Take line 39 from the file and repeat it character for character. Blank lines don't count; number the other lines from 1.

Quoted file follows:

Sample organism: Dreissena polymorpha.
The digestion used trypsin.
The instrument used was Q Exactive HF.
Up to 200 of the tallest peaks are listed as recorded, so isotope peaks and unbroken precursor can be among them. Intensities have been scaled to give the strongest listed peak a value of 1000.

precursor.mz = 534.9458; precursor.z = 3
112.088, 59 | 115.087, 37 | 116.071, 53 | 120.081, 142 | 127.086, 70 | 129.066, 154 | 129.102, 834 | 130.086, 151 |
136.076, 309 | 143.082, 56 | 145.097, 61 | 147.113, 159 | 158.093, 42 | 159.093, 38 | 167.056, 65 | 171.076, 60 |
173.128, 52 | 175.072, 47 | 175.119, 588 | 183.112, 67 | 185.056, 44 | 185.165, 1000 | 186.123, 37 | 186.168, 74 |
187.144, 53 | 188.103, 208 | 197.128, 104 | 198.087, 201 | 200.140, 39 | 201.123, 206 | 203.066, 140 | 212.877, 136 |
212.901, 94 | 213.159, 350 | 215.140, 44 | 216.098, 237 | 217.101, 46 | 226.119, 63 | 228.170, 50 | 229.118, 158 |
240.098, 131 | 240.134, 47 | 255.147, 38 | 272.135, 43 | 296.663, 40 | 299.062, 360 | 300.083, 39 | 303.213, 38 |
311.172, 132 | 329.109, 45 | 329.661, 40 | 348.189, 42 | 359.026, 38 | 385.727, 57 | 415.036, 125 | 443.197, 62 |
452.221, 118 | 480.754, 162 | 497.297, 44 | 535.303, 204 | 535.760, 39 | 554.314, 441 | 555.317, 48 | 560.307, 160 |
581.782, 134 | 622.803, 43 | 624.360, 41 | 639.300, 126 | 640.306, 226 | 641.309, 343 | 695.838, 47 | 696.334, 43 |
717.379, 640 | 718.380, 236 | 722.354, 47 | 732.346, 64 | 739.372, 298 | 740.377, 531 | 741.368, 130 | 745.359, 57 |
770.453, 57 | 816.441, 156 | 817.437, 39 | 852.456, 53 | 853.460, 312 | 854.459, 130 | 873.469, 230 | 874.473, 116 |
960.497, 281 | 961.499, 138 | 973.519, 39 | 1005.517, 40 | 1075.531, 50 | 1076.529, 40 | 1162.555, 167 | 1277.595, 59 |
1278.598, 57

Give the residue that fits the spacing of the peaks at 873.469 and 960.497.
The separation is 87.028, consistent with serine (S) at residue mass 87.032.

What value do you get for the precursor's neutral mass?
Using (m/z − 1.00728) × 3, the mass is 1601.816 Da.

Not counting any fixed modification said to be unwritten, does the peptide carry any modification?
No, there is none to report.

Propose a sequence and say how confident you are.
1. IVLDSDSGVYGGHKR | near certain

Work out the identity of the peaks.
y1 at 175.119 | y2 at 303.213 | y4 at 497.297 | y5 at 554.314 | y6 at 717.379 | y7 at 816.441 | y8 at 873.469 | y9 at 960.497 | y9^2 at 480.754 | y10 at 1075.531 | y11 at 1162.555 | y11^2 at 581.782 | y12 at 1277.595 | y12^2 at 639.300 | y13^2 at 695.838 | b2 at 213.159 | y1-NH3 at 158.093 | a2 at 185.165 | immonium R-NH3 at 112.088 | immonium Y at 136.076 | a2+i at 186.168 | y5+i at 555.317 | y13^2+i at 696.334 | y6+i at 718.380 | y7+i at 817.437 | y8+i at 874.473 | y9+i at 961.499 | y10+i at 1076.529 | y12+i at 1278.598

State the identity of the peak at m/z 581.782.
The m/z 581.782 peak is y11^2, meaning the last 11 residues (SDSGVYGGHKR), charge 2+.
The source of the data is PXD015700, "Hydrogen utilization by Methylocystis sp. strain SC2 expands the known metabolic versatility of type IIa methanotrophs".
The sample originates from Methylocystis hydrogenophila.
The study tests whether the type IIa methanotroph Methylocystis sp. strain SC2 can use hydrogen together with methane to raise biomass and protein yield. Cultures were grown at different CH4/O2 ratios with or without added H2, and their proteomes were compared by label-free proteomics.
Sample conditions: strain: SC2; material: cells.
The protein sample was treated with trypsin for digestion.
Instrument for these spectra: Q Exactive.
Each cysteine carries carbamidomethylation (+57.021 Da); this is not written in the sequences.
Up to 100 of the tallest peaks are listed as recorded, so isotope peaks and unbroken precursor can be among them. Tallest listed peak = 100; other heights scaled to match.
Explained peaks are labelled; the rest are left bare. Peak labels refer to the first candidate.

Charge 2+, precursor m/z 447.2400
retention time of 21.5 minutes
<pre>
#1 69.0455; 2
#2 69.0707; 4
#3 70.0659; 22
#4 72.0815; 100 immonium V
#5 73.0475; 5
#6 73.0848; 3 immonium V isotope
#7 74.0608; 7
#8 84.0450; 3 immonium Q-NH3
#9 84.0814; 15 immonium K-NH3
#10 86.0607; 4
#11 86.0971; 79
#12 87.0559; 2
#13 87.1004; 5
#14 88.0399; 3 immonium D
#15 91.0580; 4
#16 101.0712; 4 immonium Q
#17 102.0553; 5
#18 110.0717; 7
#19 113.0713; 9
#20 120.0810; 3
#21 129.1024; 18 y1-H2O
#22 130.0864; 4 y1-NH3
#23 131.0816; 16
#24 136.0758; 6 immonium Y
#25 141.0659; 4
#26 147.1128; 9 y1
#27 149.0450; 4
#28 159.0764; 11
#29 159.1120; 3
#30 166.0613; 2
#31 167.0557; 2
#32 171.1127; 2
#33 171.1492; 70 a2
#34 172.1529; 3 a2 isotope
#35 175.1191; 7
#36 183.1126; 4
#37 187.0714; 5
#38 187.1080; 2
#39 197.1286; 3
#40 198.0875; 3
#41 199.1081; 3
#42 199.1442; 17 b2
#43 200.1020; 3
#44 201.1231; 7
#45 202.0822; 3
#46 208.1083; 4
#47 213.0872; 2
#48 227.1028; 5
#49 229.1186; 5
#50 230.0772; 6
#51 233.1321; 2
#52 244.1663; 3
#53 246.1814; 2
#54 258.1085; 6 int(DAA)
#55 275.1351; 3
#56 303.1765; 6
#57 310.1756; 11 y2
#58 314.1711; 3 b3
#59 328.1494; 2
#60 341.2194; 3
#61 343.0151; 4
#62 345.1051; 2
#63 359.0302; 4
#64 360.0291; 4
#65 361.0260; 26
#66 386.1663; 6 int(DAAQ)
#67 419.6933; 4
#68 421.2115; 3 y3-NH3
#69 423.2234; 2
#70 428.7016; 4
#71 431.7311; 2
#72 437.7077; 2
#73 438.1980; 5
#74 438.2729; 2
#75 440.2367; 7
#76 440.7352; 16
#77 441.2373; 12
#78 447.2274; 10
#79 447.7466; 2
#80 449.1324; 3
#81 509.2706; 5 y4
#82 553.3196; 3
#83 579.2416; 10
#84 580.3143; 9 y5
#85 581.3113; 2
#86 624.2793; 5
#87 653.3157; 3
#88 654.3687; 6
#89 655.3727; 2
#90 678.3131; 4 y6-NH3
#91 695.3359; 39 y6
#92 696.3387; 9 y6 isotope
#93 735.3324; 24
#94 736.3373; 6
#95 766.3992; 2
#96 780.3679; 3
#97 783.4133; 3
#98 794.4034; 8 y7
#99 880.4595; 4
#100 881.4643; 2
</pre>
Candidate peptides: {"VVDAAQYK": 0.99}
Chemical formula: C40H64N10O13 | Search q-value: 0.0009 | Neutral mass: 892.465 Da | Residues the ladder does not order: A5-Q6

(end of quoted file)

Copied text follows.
Explained peaks are labelled; the rest are left bare. Peak labels refer to the first candidate.